SF Inc. accepted full responsibility for the incident and assured the homeowners that their house would be made whole again through remediation work without any need to involve SF Inc.’s insurer. Despite this, however, the cleaning work performed by SF Inc. did not fully eliminate the oil smell in the residence. After completion of the remediation work, SF Inc. took the position that any continuing indoor air quality problem at the residence was not associated with the spill of fuel oil and, therefore, terminated its involvement with the residence.

Unfortunately, despite the remediation work, the homeowners could still detect a faint yet persistent hydrocarbon odour in the residence and retained company to conduct further air quality tests. After testing, the company recommended that the residence be cleaned by DLS Group, specialists in hydrocarbon decontamination. After cleaning, the hydrocarbon odour in the residence was fully eliminated. However, the cleaning cost the homeowners over $100,000.00, plus other expenses associated with the spill.

The homeowners brought a successful action for damages, alleging that the spill caused by SF Inc. led to the hydrocarbon smell, its remediation efforts were insufficient, and it then abandoned its remediation efforts. After a thorough review of the evidence, and an analysis of the law of causation in negligence, the Court found in favour of the homeowners, stating that:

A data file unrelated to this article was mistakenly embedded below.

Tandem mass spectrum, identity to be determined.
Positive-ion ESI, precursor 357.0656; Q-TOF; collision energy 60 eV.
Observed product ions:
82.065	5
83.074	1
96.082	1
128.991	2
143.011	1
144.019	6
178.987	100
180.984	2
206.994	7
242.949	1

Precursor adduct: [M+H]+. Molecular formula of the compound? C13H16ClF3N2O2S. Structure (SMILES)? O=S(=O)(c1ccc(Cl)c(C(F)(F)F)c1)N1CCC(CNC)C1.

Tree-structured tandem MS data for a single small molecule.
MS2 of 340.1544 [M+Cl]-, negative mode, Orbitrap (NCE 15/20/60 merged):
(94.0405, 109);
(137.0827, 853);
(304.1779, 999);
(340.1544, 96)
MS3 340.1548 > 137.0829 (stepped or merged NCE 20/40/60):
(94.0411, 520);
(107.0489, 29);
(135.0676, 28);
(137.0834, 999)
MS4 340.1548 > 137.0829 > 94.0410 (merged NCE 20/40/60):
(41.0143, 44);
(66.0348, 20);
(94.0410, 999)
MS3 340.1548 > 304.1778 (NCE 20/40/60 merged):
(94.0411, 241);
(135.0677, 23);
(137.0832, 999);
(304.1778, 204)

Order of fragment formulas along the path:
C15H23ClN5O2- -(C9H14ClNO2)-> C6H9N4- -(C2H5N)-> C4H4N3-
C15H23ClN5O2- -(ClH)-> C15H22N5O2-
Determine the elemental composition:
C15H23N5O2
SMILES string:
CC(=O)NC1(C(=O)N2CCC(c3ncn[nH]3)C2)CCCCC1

““but for” causation is a factual inquiry into what likely happened. Scientific proof of causation is not required.

“…it is more likely than not that the root cause of the faint but persistent hydrocarbon odour complained of was the adherence of fuel oil vapours which permeated certain building materials and household contents during the initial remediation work.” My emphasis.

The homeowners were awarded damages of $166,399.49. The Court found that SF Inc. had an obligation to restore the residence to the same odour-free state that it was in before oil spill occurred.

James Early

Yukon Court of Appeal Decide on #ProtectPeel Watershed Land Use Plan

The Yukon Court of Appeal (the “Court”) has found that the Yukon Government (“Yukon”) failed to honour the letter and spirit of its treaty obligations with respect to the Land Use Planning Process for the Peel Watershed. The Court also found that Yukon failed to reveal its extensive plan modifications, and failed to provide the requisite details or reasons in support of its general comments on the plan which, ultimately, left Commission ill equipped to advance the Land Use Planning Process.

However, the Court did allow Yukon’s appeal, in part.

First, a quick recap

As I wrote on here in February, 2014, on December 2, 2009 a Recommended Peel Watershed Regional Use Plan (the “Plan”) was submitted to Yukon by the Peel Watershed Regional Planning Commission (the “Commission”). In the Plan, the Commission recommended that 80.6% of the Peel Watershed be given a high degree of protection as designated Special Management Areas. Those areas included heritage management, fish and wildlife management, watershed management and general environmental protection.

Following a series of consultations, and following some proposed modifications by Yukon, a Final Recommended Plan was released by the Commission on July 22, 2011, which designated approximately 80% of the Peel Watershed as “Conservation Area”. Approximately two-thirds of the Conservation Area were designated Special Management Areas, and the remaining portions were designated Wilderness Areas.

Following the Commission’s Final Recommended Plan, Yukon commenced a consultation process that lasted into February, 2013.